One question she and her team plan to investigate next is, whether it will be easier to recycle lithium and other elements from solid-state batteries compared to typical lithium-ion batteries. If it is, that could increase the recycling of lithium and to reduce dependence on imports.
Dr. Mailley estimates that if the research goes well, solid-state lithium batteries like the one ASTRABAT is working on could be entering commercial use in electric cars by about 2030. “I don’t know if it is these solid-state batteries that will be the next important battery innovation,” said Dr Mailley. “There are a lot of other possible solutions, like using manganese or sodium (instead of lithium). Those might work out. But we need to continue to invest in research to validate the next generation of batteries,” she said.
When it comes to storing energy for the purposes of smoothing out supply to electricity grids, batteries need to be reliable and high capacity, which means expensive. Scarce lithium isn’t the best choice. Instead, the HIGREEW project is investigating another different kind of battery, known as a redox flow cell.
The main components of redox flow batteries are two liquids, one positively charged, and one negatively charged. When the battery is in use, these are pumped into a chamber known as a cell stack, where they are separated by a permeable membrane and exchange electrons – creating a current.
The project’s coordinator is chemist Dr. Eduardo Sanchez at CIC energiGUNE, a research center near Bilbao in Spain. He explains that plenty of large-scale redox flow batteries are already in operation around the world and they are designed to be stable, lasting about 20 years. But these existing batteries use vanadium dissolved in sulfuric acid, which is a toxic and corrosive process. Safety requirements mean these batteries must be manufactured at great expense.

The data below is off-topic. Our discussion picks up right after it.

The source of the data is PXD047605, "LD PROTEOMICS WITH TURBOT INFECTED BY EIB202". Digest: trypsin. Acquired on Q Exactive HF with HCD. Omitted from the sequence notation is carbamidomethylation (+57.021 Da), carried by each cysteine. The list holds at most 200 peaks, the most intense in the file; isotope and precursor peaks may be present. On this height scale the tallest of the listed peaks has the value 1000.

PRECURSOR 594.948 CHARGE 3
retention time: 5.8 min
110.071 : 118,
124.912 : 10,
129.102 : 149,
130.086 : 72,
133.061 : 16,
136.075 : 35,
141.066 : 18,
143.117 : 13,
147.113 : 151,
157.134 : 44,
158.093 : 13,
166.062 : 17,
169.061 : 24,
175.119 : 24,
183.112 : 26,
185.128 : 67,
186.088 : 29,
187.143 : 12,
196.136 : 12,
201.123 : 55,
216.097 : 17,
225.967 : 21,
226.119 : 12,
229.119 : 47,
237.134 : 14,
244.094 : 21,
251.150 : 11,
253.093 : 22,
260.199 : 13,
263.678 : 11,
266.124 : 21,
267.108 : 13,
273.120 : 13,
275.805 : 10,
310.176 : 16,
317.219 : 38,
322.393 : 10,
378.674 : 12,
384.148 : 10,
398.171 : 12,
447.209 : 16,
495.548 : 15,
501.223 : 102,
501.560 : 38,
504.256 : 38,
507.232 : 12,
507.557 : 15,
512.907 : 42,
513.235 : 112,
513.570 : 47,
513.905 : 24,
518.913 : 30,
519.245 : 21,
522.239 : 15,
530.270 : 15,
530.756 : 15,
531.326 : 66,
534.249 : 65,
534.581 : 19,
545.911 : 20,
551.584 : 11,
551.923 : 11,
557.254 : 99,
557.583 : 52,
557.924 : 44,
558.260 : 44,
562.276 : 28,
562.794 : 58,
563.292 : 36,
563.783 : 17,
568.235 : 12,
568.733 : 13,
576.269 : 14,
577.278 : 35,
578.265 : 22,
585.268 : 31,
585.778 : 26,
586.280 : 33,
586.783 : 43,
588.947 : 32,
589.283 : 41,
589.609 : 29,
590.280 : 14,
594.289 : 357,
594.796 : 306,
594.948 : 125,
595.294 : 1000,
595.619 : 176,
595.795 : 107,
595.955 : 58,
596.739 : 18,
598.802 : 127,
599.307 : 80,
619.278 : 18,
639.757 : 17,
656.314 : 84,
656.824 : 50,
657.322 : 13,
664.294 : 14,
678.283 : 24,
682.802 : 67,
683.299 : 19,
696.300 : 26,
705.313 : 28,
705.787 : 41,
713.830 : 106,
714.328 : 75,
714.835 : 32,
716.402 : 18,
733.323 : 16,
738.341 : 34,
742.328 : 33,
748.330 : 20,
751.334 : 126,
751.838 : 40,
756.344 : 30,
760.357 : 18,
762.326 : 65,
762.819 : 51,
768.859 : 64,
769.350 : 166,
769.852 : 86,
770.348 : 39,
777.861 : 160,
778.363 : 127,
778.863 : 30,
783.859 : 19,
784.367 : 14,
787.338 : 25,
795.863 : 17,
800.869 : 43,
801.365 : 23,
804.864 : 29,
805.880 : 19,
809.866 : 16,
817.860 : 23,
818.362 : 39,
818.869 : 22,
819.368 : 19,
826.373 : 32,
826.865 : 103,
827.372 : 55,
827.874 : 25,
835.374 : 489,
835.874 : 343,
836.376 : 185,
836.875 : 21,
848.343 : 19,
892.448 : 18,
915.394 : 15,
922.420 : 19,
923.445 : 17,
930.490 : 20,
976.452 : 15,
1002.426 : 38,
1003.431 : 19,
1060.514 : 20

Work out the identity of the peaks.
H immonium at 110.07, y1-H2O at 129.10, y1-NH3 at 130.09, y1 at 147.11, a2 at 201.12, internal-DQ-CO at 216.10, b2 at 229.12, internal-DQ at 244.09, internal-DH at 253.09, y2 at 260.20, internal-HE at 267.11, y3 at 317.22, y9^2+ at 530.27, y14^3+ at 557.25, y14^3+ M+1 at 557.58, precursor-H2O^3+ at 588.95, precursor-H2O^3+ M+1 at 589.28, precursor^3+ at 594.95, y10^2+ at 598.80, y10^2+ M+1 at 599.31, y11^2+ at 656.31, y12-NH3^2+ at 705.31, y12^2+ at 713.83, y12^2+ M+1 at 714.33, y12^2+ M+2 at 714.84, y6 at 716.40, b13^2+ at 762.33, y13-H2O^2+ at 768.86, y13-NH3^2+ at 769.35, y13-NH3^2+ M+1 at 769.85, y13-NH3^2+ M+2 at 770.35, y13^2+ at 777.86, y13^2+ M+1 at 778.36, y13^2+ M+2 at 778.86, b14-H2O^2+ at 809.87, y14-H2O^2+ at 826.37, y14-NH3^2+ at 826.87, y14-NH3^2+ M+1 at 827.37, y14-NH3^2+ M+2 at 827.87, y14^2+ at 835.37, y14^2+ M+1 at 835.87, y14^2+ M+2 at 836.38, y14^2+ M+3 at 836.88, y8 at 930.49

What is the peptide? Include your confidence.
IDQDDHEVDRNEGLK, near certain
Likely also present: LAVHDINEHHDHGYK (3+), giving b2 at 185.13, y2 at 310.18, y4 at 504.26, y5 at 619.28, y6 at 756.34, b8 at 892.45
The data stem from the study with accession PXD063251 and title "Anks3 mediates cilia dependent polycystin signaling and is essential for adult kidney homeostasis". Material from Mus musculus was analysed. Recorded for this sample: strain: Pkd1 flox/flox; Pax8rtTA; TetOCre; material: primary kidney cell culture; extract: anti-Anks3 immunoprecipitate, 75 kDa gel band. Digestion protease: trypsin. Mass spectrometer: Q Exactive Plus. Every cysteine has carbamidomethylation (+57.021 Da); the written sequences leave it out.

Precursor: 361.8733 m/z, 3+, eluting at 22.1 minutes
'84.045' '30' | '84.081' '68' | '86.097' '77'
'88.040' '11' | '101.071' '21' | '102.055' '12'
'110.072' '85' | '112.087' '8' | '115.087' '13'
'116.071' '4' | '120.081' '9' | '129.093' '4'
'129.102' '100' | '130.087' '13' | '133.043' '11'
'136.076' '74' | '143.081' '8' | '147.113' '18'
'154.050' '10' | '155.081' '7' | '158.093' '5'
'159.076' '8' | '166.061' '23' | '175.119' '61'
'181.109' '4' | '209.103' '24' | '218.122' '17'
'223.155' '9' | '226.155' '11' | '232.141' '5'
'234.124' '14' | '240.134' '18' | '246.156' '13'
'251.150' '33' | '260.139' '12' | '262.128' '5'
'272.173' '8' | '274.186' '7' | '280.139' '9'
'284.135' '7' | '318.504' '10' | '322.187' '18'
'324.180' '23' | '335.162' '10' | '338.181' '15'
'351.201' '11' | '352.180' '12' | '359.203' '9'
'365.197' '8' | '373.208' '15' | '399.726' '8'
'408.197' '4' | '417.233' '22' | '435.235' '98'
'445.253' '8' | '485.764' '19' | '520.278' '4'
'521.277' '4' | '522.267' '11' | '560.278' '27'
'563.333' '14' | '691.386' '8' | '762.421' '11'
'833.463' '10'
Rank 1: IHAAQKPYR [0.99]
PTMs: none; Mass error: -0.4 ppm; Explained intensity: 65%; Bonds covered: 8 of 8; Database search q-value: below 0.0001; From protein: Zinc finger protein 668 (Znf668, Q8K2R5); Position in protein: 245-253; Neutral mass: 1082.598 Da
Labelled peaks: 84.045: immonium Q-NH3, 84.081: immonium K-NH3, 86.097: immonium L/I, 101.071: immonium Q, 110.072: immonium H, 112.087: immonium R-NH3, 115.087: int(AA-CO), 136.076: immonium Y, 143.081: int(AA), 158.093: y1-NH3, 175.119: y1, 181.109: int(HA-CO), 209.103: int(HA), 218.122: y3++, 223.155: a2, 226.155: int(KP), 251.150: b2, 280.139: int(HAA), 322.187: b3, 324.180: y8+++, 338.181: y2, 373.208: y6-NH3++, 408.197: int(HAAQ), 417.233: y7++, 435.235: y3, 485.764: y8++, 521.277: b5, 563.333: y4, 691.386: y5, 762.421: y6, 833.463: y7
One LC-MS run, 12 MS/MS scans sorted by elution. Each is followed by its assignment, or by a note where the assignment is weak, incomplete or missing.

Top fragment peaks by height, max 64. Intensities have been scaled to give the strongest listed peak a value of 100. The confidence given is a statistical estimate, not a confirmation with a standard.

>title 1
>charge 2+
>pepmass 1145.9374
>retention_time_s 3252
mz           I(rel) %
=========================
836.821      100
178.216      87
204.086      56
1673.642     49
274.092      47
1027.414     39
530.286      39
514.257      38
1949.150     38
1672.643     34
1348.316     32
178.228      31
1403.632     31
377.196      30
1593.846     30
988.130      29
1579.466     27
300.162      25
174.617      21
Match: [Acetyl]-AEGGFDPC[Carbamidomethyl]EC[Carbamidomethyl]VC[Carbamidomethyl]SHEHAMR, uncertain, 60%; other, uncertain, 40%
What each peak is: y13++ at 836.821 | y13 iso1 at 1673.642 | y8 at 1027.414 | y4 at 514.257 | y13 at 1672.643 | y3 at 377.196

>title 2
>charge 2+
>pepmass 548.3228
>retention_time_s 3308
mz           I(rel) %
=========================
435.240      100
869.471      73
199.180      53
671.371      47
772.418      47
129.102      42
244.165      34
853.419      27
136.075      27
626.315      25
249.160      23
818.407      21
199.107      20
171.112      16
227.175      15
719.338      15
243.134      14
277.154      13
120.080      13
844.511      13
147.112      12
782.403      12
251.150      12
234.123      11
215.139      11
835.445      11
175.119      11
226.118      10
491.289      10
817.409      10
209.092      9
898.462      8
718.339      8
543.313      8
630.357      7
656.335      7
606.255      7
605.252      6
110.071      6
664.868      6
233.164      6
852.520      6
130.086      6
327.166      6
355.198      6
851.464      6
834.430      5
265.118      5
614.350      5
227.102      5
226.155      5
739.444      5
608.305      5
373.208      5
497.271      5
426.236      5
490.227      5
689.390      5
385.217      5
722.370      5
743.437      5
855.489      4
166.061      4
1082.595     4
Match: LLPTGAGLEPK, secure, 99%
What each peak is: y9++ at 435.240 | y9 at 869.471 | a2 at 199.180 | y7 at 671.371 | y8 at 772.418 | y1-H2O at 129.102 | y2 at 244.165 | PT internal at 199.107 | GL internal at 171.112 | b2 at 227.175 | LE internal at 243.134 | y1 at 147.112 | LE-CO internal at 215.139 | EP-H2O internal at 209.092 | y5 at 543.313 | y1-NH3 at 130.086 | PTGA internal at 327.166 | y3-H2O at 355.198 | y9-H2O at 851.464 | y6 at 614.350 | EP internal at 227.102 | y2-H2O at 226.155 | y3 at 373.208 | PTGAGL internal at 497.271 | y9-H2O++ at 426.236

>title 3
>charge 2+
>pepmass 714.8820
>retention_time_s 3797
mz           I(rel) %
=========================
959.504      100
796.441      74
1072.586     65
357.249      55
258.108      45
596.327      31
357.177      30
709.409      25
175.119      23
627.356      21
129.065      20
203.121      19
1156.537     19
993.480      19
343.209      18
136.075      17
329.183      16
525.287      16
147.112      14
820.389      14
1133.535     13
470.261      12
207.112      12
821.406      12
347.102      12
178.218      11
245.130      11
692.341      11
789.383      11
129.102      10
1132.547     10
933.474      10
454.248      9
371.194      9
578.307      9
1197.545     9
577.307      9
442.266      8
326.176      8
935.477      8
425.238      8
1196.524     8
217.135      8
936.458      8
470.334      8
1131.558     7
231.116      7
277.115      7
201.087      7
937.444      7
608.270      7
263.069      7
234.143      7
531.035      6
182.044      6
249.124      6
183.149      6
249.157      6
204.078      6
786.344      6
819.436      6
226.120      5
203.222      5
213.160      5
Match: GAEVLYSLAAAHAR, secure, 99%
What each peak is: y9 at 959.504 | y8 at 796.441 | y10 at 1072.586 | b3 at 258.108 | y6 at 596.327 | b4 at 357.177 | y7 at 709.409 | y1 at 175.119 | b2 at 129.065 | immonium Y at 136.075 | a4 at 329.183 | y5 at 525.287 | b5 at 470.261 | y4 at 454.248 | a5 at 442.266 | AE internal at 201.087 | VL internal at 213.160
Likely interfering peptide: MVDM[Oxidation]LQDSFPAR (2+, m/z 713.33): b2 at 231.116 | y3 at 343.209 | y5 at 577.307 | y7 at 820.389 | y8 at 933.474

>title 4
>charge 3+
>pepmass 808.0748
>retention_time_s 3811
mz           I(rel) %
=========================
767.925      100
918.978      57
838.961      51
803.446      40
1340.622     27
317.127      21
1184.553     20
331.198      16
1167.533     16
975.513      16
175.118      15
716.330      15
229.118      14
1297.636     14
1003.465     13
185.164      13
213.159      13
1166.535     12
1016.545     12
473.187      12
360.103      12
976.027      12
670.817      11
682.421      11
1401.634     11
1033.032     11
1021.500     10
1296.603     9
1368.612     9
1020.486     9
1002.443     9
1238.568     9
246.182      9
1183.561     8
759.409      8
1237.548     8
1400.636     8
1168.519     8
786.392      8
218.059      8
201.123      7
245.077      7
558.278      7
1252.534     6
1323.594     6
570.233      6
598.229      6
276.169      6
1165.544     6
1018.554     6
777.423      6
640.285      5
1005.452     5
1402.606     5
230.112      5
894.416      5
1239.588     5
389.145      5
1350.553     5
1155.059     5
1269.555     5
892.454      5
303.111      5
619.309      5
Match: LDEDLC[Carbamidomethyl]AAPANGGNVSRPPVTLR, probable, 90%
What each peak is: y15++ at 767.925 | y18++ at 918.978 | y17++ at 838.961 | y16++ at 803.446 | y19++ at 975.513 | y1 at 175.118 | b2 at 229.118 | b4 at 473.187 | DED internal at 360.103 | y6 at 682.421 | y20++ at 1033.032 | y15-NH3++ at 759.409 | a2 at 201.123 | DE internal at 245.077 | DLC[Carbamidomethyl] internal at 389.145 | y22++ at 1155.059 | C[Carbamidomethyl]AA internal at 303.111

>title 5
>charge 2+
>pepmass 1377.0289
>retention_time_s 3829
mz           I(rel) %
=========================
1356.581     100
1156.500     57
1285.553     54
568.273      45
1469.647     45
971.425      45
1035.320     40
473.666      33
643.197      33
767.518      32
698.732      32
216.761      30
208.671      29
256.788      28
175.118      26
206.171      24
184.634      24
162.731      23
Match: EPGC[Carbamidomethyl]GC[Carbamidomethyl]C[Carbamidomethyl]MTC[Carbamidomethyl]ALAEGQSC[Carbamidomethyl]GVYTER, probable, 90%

“I would say we have a bloom here in Europe, with a lot of companies working on flow batteries.”
— Dr. Eduardo Sanchez, HIGREEW
“Vanadium has lots of strengths – it’s cheap and stable,” said Dr. Sanchez. “But if you have a leak from one of these batteries, that’s not nice. You must design the tanks to be extremely durable.”
The HIGREEW project is planning to create a redox flow battery that uses far less toxic materials such as salt solutions in water which stores carbon-based ions. Sanchez and his team of colleagues have been working on developing the best recipe for this battery, screening many different combinations of salts and chemical solutions. They have now come up with a shortlist of a few prototypes that perform well and are working on scaling these up.
Work on one huge prototype battery is ongoing at the CIC energiGUNE center. “We have to ensure that they maintain their good performance at scale,” said Dr. Sanchez.
His team has also been investigating a method of dipping commercially available battery membrane materials so as to chemically alter them, making them last longer.
Dr. Sanchez sees a bright future for redox flow batteries. “I would say we have a bloom here in Europe, with a lot of companies working on flow batteries.” He predicts that manufacturing redox flow batteries could bring abundant employment opportunities to Europe in the coming years.
Research in this article was funded by the EU.
This article was originally published in Horizon, the EU Research & Innovation Magazine.